All of this week's top headlines to your email every Friday.


 
 

 
afmc-q-and-a

Lean thinking, process improvement highlight Busch’s time at AFMC

During the last 16 years and six assignments in Air Force Materiel Command, Vice Commander Lt. Gen. Andrew Busch was challenged to find new methods to operate more efficiently in one of the most complex and diverse commands tha...
 
 
Air Force photograph by Bill Orndorff

3-D printing saves maintainers money at Hill

Air Force photograph by Bill Orndorff An F-16 wing attachment, molded from plastic in a 3-D printer, was used as a prototype before being machined in metal. The 309th Maintenance Support Group at Hill Air Force Base, Utah, is u...
 
 

New personal property allotment rule implemented to protect Airmen

Defense Secretary Chuck Hagel recently directed a policy change in paycheck allotments which will prohibit service members from allotting pay to buy, lease or rent personal property. The prohibition includes allotments for the purchase or finance of vehicles, such as automobiles, motorcycles and boats; appliances or household goods, such as washers, dryers and furniture; electronics...
 

 

AF realigns missions to enhance nuclear support

In response to a directive from the Secretary of the Air Force and Chief of Staff of the Air Force, the 377th Air Base Wing in Albuquerque, N.M., will report to Air Force Global Strike Command, and the Air Force Nuclear Weapons Center will reorganize, combining the AFNWC commander and Air Force Program Executive Officer...
 
 

Air Force looks at innovative acquisition processes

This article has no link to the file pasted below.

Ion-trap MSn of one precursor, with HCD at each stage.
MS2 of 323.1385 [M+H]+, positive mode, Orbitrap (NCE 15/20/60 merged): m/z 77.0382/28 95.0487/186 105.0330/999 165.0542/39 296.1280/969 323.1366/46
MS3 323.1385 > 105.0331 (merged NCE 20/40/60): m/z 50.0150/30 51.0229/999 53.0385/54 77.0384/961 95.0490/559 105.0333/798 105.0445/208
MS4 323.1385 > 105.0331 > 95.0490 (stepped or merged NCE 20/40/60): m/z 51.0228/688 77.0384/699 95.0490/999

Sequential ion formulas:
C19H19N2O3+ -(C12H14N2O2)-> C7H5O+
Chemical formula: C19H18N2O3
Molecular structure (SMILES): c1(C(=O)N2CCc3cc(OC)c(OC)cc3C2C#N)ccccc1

With new technologies rapidly coming to the forefront of the global stage, remaining the world’s greatest air force comes at an escalating cost, making responsible spending and cost-cutting initiatives high priorities for Air Force leadership. The Air Force Office of Acquisitions is partnering with industry to realize some of these initiatives and help propel the...
 
 
Air Force photograph by Rebecca Amber

Airman, screenwriter says follow your dreams

Air Force photograph by Rebecca Amber Capt. Eric Koenig, 412th Aerospace Medicine Squadron dentist, consults with a patient at the Edwards AFB Dental Office. This past Veterans Day, Capt. Eric Koenig, 412th Aerospace Medicine S...
 




0 Comments


Be the first to comment!


Leave a Reply

Your email address will not be published. Required fields are marked *

You may use these HTML tags and attributes: <a href="" title=""> <abbr title=""> <acronym title=""> <b> <blockquote cite=""> <cite> <code> <del datetime=""> <em> <i> <q cite=""> <strike> <strong>